Facebook and Microsoft?

May I be the first to run around the room with my arms flailing? Facebook may merely be working with Skype to introduce video calling, and Skype may have only been recently bought by Microsoft, but it immediately makes you fear that Microsoft are on the point of buying Facebook. And that would be almost unthinkable. The lumbering old PC monopolist, owning the nimble new social network. The folks at Redmond, with their hands on our personal profiles. Shiver.

Yet… It seems a compelling match. Though not officially on sale yet, the estimated asking price of Facebook is The Largest Number You Can Think Of – a sum which Microsoft just happens to have.

Will they? Would they? They may have to. If Google actually begins to rival Facebook with its Google+ network, it is going to have a fantastically powerful strategic position. And remember, as the main way that the world interacts with the Web and the maker of what is going to become the world’s most popular phone OS, Google has a strategic position already far in advance of anyone.

It’s clear already what they’re planning to do with Google+. They’re going to blend social networking in. They want a person’s online activities, their socializing and their Web searching, to merge casually and seamlessly together. Search for an air fare to Italy, let your friends (or a certain group of friends) see that you’re searching, get their comments and tips. It’s amusing that just after all the browser-makers introduced an “In Private” feature so that you could explicitly search without being seen, Google realised that an “In Public” option would be even better.

This will work. People will like their social networking being blended into their general online activities. It will make using the Web as a whole a much more social thing, a lot more like being with people. It will be great and Google will become even more fantastically powerful.

So if Microsoft want to stay in the game, they need Facebook. The chances of them successfully introducing their own social network system seem poor. There’s really just one question. If Facebook becomes a property of Microsoft, will it instantly become uncool? It seems likely that being owned by Mr. Fox contributed to the demise of MySpace, possibly a similar effect could strike down Facebook. Especially if Google are successful in selling Google+ as the cooler alternative. I’m not sure. Facebook is so big now that it seems almost unimaginable that it could falter. And yet, anything can happen on the Web.

Then again, Microsoft could actually improve Facebook’s image. MS is not exactly the world’s most trusted and loved company, but it is at least known to be businesslike. Facebook is so good at giving the impression of being fundamentally unreliable that Microsoft could actually make it seem a lot more trustworthy.

What’s more, if MS keeps blundering around with the sense of direction it’s displaying right now, if Apple and Google keep running rings around them like this, it’ll soon be able to portray itself as the loveable underdog.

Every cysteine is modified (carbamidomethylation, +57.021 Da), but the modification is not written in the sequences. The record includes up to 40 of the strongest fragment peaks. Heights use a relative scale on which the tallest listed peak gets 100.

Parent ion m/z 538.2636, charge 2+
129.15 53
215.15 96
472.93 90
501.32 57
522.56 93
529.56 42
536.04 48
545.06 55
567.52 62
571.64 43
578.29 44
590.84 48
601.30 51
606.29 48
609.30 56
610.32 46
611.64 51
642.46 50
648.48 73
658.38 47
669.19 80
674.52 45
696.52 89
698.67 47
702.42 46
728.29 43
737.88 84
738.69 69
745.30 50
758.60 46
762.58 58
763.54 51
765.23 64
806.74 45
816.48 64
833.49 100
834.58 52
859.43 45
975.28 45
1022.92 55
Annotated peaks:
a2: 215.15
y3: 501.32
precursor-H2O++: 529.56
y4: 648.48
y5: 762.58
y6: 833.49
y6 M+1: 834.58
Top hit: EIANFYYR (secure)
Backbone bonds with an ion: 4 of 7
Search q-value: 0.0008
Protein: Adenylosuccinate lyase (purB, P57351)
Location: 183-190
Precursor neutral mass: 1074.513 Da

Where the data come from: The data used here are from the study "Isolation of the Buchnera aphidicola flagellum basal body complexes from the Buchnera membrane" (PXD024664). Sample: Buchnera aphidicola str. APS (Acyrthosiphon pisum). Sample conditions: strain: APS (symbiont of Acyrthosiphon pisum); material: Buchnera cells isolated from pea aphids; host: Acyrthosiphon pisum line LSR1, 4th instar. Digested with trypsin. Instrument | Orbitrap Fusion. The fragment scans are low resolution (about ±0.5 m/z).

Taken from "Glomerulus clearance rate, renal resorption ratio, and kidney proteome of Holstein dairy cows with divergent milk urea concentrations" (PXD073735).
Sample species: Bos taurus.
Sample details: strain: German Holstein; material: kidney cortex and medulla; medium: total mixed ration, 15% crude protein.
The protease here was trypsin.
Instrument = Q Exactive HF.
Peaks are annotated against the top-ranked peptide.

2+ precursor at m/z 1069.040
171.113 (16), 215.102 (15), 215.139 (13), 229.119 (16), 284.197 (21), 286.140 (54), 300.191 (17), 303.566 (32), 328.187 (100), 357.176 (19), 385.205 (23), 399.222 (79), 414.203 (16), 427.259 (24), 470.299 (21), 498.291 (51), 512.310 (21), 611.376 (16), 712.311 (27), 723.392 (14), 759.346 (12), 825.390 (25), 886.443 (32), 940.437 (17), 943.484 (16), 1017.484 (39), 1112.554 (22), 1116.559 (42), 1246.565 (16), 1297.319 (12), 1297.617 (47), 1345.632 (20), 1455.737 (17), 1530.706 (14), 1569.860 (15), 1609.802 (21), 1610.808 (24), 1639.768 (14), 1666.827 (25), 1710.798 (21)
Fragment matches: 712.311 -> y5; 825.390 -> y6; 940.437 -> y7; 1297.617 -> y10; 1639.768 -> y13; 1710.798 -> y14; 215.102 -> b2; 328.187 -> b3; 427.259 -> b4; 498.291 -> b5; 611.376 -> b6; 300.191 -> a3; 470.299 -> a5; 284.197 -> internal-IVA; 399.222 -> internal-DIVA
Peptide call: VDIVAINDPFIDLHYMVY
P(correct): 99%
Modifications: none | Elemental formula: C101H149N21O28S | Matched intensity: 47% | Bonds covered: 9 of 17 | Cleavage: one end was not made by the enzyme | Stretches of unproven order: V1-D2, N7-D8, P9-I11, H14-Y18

As I say, anything.

Day of the Social Media Day

Research on Iran. by Negar Mottahedeh Social M...
Well I suppose that's one way to look at it

By the time you read this, Social Media may already have had their day.

That is, if you’re reading after midnight. Otherwise, it’s Social Media Day! So we should all get out and… Actually I suppose we should all stay in.

Do social media really need another day though? They’ve already got most of mine. And while I’m an enthusiastic user and positive overall about their influence and possibilities, I am a little disturbed by the vast power now in the hands of so few. Twitter hasn’t even monetised its success yet; I have paranoid visions that it’s waiting until it’s utterly indispensable to our working and personal lives before sending the ransom note.

Actually this is an apposite time for a Social Media celebration. MySpace, the first great success and first great failure of the sector, was sold on by News Corporation yesterday. I’m very tempted to start using it again just to piss Rupert Murdoch off. There may be several reasons why MySpace crashed, but surely being from the people who brought you Fox News was the kiss of death.

Another good thing happening right now is Google squaring up to Facebook. It would be nice to see some real competition – if you can compete with what looks awful like a natural monopoly – and if anyone has a chance of taking on Zuckerberg┬╣ it’s Google I guess. Their Google+ system does looks promising. Going by published details that is. No I don’t have invites. Or know anyone who has invites.

Of course I’d prefer if the competition came from someone else rather than Google yet again, and I’m glad to say that the Diaspora alternative… still exists. Any day now, it may start to… begin. OK, it’s taking ages; but even Twitter took years to get it right; when I joined back in 2007 it was just me and two other guys talking about how we combed our hair. And Diaspora are right to be careful, because I think their idea has the potential to be roughly the biggest thing ever.

Hopefully I’ll find some time today to explain why!

  1. Whose name, I’m afraid to say, Firefox thinks should be corrected to ‘C****sucker’. Editorialising?